How Do People Get Mesothelioma?

The primary cause of mesothelioma is asbestos exposure. Most cases trace back to occupational exposure in the workplace.

Mesothelioma carries a long latency period. It can take anywhere from 15 to 70 years for the cancer to develop after a person’s first exposure to asbestos.

This cancer is still considered incurable. Advances in treatment allow patients to live longer, better-quality lives. Only about 15% to 20% of people with pleural mesothelioma qualify for surgery. Surgeries help some people live years longer than the average one-year prognosis.

Doctors, researchers and advocacy groups hope to one day find a cure.

When Was Mesothelioma First Discovered?

Tumors in the mesothelium were first identified in the mid-1700s. The term “mesothelioma” was first used in the early 1900s. It forms in the mesothelium, a protective layer that surrounds internal organs.

  • 1767
    Joseph Lieutaud is the founder of pathologic anatomy in France. He made the earliest mention of a tumor in the pleural mesothelium (lining of the lungs). Lieutaud documented the first recorded cases of pleural mesothelioma.
  • 1819
    René-Théophile-Hyacinthe Laennec is the French physician who invented the stethoscope. He suggested malignancy could arise from the pleura.
  • 1843
    Karl Freiherr von Rokitansky was a professor of pathological anatomy at Vienna University. He challenged that notion. He stated pleural cancer was always secondary to a primary cancer elsewhere in the body. This became the accepted theory of the medical establishment for many years. He described primary tumors of the peritoneum in 1954. It was among the first recorded cases of peritoneal mesothelioma.
  • Early 1900s
    The medical community began to accept that cancers could originate in the pleura.
  • 1909
    J.G. Adami coined the term “mesothelioma” to classify this rare cancer.
  • 1935
    Steven R. Gloyne was a British pathologist. He was the first to suggest that occupational asbestos exposure causes mesothelioma.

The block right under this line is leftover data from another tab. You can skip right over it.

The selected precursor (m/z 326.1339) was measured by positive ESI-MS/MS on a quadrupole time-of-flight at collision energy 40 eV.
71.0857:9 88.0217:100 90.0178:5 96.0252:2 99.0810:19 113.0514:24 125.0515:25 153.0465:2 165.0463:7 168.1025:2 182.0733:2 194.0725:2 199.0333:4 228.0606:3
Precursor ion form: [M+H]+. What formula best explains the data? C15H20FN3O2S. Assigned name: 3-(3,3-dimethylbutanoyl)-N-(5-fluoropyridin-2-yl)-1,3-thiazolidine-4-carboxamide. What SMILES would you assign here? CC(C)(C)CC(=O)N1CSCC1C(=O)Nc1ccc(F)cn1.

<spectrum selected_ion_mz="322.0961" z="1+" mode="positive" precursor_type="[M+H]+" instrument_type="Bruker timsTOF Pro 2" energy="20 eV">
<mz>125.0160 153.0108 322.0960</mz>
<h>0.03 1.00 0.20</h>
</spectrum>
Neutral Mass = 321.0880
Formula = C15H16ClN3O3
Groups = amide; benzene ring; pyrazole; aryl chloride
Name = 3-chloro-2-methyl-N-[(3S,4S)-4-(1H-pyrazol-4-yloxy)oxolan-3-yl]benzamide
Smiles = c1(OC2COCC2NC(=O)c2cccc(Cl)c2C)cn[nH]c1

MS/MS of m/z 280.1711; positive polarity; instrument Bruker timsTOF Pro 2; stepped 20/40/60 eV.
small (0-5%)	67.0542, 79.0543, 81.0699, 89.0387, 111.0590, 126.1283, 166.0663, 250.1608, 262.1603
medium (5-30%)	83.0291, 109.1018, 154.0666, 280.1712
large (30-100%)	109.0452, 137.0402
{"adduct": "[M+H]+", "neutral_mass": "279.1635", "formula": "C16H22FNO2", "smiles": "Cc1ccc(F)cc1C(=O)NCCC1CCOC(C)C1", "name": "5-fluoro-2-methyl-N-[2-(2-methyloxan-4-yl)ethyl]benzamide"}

• 1943
    H.W. Wedler was a German researcher. He published a study of asbestos workers. It showed a connection between asbestosis and pleural mesothelioma.
  • 1960
    J. Christopher Wagner published a study of 33 mesothelioma cases linked to an asbestos mine in South Africa. It confirmed the causal relationship beyond a reasonable doubt.

Scientific research continued to establish evidence linking mesothelioma to asbestos exposure. Workers began filing asbestos lawsuits in the 1920s. By the end of the 1970s, mesothelioma lawsuits became common.

Historical Studies of Mesothelioma and Asbestos Exposure

The medical establishment has accepted two important facts about mesothelioma:

  • The disease is a distinct diagnostic entity.
  • The association between mesothelioma and asbestos exposure is proven.

Groundbreaking German Study

In 1943, H.W. Wedler was the first to report a connection between asbestosis and cancer of the pleura among German asbestos workers. Approximately 20% of the workers developed cancer, with lung cancer more common than mesothelioma.

Wedler’s study was well received in Germany. But the political climate at the time caused the rest of the world to ignore research coming from Nazi Germany.

South African Study

J.C. Wagner and physician Chris Sleggs led a study on asbestos exposure. It showed a connection between asbestos exposure and cancer.

In their paper published by the British Journal of Medicine in 1960. It detailed 33 cases of mesothelioma they discovered in residents of South Africa. Crocidolite asbestos mining contaminated the area around the mine.